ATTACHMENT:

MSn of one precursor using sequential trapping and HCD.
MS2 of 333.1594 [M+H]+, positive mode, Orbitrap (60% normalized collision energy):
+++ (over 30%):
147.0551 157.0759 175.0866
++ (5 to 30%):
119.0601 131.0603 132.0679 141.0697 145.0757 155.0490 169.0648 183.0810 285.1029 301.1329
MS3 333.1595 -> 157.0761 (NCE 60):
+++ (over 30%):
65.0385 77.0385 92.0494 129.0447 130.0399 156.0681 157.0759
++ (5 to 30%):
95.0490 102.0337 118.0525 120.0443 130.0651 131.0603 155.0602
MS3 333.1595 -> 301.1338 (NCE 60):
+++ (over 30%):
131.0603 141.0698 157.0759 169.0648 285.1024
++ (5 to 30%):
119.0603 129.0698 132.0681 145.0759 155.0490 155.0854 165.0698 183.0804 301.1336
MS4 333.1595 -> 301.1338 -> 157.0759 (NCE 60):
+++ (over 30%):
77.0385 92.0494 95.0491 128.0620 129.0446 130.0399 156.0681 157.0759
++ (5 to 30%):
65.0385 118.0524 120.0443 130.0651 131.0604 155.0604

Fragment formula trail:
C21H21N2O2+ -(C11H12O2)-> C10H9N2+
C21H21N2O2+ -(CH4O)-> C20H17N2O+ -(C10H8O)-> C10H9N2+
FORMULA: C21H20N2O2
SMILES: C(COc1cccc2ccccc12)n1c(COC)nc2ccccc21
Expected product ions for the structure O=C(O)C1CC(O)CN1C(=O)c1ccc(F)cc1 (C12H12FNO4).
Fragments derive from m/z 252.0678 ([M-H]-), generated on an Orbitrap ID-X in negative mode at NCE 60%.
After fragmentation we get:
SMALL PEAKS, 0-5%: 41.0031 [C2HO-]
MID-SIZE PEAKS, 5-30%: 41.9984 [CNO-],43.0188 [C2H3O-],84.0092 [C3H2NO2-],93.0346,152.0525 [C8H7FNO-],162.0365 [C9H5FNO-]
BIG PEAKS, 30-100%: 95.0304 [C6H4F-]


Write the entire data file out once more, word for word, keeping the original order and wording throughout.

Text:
MSn of one precursor using sequential trapping and HCD.
MS2 of 333.1594 [M+H]+, positive mode, Orbitrap (60% normalized collision energy):
+++ (over 30%):
147.0551 157.0759 175.0866
++ (5 to 30%):
119.0601 131.0603 132.0679 141.0697 145.0757 155.0490 169.0648 183.0810 285.1029 301.1329
MS3 333.1595 -> 157.0761 (NCE 60):
+++ (over 30%):
65.0385 77.0385 92.0494 129.0447 130.0399 156.0681 157.0759
++ (5 to 30%):
95.0490 102.0337 118.0525 120.0443 130.0651 131.0603 155.0602
MS3 333.1595 -> 301.1338 (NCE 60):
+++ (over 30%):
131.0603 141.0698 157.0759 169.0648 285.1024
++ (5 to 30%):
119.0603 129.0698 132.0681 145.0759 155.0490 155.0854 165.0698 183.0804 301.1336
MS4 333.1595 -> 301.1338 -> 157.0759 (NCE 60):
+++ (over 30%):
77.0385 92.0494 95.0491 128.0620 129.0446 130.0399 156.0681 157.0759
++ (5 to 30%):
65.0385 118.0524 120.0443 130.0651 131.0604 155.0604

Fragment formula trail:
C21H21N2O2+ -(C11H12O2)-> C10H9N2+
C21H21N2O2+ -(CH4O)-> C20H17N2O+ -(C10H8O)-> C10H9N2+
FORMULA: C21H20N2O2
SMILES: C(COc1cccc2ccccc12)n1c(COC)nc2ccccc21
Expected product ions for the structure O=C(O)C1CC(O)CN1C(=O)c1ccc(F)cc1 (C12H12FNO4).
Fragments derive from m/z 252.0678 ([M-H]-), generated on an Orbitrap ID-X in negative mode at NCE 60%.
After fragmentation we get:
SMALL PEAKS, 0-5%: 41.0031 [C2HO-]
MID-SIZE PEAKS, 5-30%: 41.9984 [CNO-],43.0188 [C2H3O-],84.0092 [C3H2NO2-],93.0346,152.0525 [C8H7FNO-],162.0365 [C9H5FNO-]
BIG PEAKS, 30-100%: 95.0304 [C6H4F-]